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Sequence analysis of SARS-CoV-2 genome reveals features important for vaccine design

Abstract

As the SARS-CoV-2 pandemic is rapidly progressing, the need for the development of an effective vaccine is critical. A promising approach for vaccine development is to generate, through codon pair deoptimization, an attenuated virus. This approach carries the advantage that it only requires limited knowledge specific to the virus in question, other than its genome sequence. Therefore, it is well suited for emerging viruses, for which we may not have extensive data. We performed comprehensive in silico analyses of several features of SARS-CoV-2 genomic sequence (e.g., codon usage, codon pair usage, dinucleotide/junction dinucleotide usage, RNA structure around the frameshift region) in comparison with other members of the coronaviridae family of viruses, the overall human genome, and the transcriptome of specific human tissues such as lung, which are primarily targeted by the virus. Our analysis identified the spike (S) and nucleocapsid (N) proteins as promising targets for deoptimization and suggests a roadmap for SARS-CoV-2 vaccine development, which can be generalizable to other viruses.

Introduction

The recent emergence of the 2019 novel coronavirus (SARS-CoV-2) has gained worldwide attention and sparked an international effort to develop treatments and vaccines. As of June 9, 2020 there have been 6,931,000 confirmed cases and 400,857 deaths from COVID-19 worldwide1. Given the urgency to combat this pandemic, multiple efforts to develop effective vaccines are underway. A relatively recent approach for vaccine development, first proposed by Coleman et al. in 2008 for the attenuation of poliovirus2, has been used for the attenuation of dozens of viruses, and more recently for bacteria3. This approach accomplishes viral attenuation through codon pair deoptimization and appears to be promising for vaccine development, particularly against emerging viruses, as it does not require extensive virus-specific knowledge. It does, however, require knowledge of the viral genome sequence and extensive characterization of its codon and codon pair usage attributes.

Codon usage is biased across all domains of life, i.e., synonymous codons occur at different frequencies in different organisms4,5. It is thought that preferred codons correspond to more abundant tRNAs, and therefore, are translated more efficiently6. Similarly, there is bias in codon pair usage, with certain codon pairs occurring at a much different frequency than would be expected based on the codon usage5. Codon pair usage also appears to affect translation efficiency6, although the mechanism is not entirely clear, and it has been argued that dinucleotide usage, particularly CpG dinucleotides, may be the driving force in determining viral sequence fitness, while codon pair bias may be a secondary effect of altered dinucleotide frequency7. CpG dinucleotides are known to stimulate immune responses and inhibit virion production through their interaction with toll like receptor-9 (TLR9)8 and the zinc-finger antiviral protein (ZAP)9. For these reasons they are commonly used as vaccine adjuvants for many viruses including coronaviruses10.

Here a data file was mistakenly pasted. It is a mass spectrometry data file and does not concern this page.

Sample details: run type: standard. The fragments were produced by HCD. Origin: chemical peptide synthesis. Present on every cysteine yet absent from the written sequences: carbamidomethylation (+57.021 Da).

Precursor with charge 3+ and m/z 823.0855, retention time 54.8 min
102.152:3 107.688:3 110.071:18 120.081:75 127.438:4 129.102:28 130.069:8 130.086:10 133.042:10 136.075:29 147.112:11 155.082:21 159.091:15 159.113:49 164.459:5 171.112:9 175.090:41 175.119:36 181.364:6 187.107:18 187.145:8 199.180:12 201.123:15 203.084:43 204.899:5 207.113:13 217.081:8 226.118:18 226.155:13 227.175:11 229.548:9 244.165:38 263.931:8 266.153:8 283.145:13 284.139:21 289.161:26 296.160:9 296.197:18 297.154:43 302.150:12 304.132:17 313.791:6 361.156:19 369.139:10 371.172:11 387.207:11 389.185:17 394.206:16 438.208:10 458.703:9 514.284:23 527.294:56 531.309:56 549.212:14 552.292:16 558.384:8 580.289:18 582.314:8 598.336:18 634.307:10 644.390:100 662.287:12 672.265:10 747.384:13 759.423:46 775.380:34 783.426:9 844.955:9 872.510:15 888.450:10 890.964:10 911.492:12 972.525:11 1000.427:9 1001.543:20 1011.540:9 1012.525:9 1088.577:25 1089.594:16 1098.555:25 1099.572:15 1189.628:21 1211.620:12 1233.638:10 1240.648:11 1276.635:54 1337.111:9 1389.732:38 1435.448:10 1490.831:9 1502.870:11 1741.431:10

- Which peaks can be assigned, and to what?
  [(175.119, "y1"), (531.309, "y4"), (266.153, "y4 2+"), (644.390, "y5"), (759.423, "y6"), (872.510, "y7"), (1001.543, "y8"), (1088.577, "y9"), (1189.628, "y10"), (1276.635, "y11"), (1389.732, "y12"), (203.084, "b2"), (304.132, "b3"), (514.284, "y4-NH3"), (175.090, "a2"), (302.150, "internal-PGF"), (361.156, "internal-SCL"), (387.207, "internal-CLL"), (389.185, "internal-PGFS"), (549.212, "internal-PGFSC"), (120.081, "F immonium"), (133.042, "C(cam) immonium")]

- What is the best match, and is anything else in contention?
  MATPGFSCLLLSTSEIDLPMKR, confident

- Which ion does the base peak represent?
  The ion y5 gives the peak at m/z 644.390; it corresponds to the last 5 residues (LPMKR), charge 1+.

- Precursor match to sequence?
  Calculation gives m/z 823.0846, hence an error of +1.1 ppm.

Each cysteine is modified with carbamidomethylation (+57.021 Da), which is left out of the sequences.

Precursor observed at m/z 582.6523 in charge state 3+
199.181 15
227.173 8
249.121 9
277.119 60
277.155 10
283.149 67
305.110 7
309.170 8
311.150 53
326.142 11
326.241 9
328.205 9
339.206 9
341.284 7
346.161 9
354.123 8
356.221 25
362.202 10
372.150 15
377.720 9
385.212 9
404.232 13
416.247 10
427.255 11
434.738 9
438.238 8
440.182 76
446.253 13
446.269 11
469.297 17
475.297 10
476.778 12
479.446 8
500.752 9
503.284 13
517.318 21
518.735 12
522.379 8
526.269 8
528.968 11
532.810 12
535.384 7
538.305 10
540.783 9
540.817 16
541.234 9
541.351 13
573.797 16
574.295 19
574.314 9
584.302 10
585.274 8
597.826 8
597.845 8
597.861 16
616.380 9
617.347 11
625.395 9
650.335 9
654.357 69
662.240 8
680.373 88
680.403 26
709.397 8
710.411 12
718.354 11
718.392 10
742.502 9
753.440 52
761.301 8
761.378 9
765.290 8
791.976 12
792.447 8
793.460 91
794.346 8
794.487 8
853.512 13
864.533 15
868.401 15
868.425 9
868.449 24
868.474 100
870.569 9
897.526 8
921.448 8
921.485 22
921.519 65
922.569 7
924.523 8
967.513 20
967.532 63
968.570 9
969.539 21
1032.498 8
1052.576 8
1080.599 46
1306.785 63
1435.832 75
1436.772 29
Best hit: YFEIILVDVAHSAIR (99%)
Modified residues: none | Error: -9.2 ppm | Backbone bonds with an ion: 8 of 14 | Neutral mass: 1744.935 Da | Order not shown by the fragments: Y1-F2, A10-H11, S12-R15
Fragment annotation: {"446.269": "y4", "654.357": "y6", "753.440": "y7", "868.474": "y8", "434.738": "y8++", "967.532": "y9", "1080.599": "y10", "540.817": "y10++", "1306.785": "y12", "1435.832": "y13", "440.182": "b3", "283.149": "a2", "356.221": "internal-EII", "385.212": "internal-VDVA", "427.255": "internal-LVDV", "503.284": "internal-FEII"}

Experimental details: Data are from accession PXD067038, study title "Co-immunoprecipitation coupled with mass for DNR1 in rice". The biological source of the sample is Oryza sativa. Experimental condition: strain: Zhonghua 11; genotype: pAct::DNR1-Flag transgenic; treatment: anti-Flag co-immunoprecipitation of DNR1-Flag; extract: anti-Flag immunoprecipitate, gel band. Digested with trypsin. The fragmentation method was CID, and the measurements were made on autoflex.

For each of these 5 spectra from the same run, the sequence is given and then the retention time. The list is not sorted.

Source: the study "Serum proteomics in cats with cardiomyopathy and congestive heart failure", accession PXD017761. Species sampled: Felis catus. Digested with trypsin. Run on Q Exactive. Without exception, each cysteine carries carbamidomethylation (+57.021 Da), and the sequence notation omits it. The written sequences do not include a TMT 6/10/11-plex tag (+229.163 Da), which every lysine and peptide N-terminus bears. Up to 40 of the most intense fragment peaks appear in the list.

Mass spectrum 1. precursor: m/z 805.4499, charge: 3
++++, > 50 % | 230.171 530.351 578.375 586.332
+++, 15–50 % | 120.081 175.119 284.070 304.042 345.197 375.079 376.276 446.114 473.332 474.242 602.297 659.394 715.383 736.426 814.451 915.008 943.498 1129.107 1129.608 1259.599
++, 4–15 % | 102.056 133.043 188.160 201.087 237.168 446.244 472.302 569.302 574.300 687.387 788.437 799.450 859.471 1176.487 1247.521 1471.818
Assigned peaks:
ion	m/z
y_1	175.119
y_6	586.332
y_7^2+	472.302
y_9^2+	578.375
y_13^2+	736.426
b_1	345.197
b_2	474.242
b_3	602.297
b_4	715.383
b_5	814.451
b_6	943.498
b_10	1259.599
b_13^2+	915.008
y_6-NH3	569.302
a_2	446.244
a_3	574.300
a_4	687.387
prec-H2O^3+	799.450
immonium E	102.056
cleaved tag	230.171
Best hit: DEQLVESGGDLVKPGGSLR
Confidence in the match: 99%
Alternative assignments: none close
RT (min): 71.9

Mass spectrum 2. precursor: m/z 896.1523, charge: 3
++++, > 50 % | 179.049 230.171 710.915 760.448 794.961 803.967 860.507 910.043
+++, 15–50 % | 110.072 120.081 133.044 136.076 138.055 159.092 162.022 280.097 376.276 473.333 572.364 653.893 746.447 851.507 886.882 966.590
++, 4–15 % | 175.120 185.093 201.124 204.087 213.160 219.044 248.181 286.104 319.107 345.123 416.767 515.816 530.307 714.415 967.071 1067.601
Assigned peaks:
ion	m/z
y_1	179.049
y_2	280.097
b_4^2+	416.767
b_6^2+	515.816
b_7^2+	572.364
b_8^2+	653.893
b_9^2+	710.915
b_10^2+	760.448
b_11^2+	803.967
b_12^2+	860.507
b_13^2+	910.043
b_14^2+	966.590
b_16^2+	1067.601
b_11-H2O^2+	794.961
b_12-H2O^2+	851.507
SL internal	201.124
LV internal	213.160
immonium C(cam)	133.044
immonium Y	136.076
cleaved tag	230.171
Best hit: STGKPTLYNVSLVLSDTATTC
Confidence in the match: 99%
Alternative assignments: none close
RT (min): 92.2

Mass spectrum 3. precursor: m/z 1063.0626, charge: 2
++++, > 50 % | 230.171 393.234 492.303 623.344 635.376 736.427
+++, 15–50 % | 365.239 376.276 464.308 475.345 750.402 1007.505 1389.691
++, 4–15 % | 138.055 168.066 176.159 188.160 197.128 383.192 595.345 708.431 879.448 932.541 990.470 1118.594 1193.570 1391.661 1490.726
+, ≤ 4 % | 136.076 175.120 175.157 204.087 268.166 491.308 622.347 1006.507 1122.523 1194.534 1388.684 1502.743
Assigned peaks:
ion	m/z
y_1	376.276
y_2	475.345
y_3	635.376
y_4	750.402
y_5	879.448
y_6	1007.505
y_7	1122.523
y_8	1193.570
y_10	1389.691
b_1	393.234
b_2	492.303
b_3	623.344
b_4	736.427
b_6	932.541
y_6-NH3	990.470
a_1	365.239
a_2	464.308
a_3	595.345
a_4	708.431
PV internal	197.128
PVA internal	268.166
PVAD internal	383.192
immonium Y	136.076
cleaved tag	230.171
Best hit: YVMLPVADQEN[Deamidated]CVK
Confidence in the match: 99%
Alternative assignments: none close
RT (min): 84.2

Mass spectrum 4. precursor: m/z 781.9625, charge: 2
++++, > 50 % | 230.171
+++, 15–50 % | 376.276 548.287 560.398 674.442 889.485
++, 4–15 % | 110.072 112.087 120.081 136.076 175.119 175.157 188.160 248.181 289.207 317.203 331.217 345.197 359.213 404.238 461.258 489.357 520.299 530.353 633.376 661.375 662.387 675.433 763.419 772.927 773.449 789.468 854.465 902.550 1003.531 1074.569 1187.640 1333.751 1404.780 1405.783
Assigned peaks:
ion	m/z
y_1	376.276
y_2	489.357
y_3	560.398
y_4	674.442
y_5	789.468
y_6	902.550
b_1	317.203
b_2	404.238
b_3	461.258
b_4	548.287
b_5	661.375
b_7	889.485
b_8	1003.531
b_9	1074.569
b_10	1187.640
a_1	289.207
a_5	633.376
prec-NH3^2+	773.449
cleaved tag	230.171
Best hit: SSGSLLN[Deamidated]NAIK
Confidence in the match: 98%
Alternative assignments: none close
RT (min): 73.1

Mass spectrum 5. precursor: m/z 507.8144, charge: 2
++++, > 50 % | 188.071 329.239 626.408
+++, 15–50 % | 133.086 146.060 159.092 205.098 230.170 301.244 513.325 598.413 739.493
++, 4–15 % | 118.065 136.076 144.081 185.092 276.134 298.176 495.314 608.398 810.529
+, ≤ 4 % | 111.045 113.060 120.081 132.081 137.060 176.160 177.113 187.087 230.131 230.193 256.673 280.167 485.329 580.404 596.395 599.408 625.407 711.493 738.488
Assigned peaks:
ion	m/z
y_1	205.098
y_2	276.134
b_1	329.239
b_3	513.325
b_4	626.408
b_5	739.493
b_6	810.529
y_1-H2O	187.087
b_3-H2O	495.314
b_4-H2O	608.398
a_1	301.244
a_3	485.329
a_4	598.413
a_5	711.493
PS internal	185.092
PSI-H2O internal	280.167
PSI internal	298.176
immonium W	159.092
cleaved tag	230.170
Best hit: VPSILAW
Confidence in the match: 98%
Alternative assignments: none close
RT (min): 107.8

Considering that viruses are obligate intracellular parasites and rely on the host-cell machinery for proper expression of their genes, it is expected that their tropism would be affected to some extent by their codon usage, because having codon usage similar to their host would allow them to replicate faster due to better translation efficiency of their mRNA(s)11. However, it is worth noting that viral codon usage often does not closely resemble the codon usage of their hosts12,13, a phenomenon that is not well understood. In this regard, a thorough characterization of codon, codon pair and dinucleotide usage of SARS-CoV-2 can provide useful information regarding expression potential of the viral genes and the fitness of the virus in its human or other hosts. Furthermore, it has been shown that viral attenuation can be achieved through extensive changes in codon pair usage of viral genes2. Since the mechanism of viral attenuation through codon pair deoptimization is not entirely clear, this in-depth analysis is necessary to guide the development of new vaccines.

Coronaviruses (CoVs) are enveloped, positive-stranded RNA viruses with a large genome of about 30 kb encoding multiple proteins14. Translation of a positive-stranded RNA from the initial infectious virus particles generates (among other proteins) a virally encoded RNA-dependent RNA polymerase (replicase). This replicase is necessary for viral replication and subsequent generation of viral subgenomic RNAs (sgRNAs), from which the synthesis of structural and accessory proteins occurs14. ORF1ab, which encodes the replicase polyprotein (among other proteins) occupies about two thirds of the 5′ prime end of this genome14,15. A − 1 programmed ribosomal frameshift (PRF) occurs half-way through ORF1ab, allowing the translation of ORF1b14. The efficiency of the frameshift thus modulates the relative ratios of proteins encoded by ORF1b and the upstream ORF1a and is critical for coronavirus propagation. Frameshift efficiency (ranging from 15 to 60%) in − 1 PRFs is commonly regulated by pseudoknotted mRNA structures following the frameshift, and the conservation of a three-stem pseudoknot in coronaviruses has been previously characterized16. Following ORF1ab, are the spike (S), ORF3a, envelope (E), membrane (M), ORF6, ORF7a, ORF7b, ORF8, nucleocapsid (N) and ORF10 genes. The S protein promotes attachment and fusion to the host cell, during infection17. In the case of SARS-CoV-2, S binds to the human angiotensin-converting enzyme 2 (ACE2)15,18,19. The E protein is an ion channel and regulates virion assembly20. The M protein also participates in virus assembly and in the biosynthesis of new virus particles21, while the N protein forms the ribonucleoprotein complex with the virus RNA22 and has several functions, such as enhancing transcription of the viral genome and interacting with the viral membrane protein during virion assembly23. Many of the other ORFs have unknown functions or are not well characterized24, as their presence is not consistent across all coronaviruses.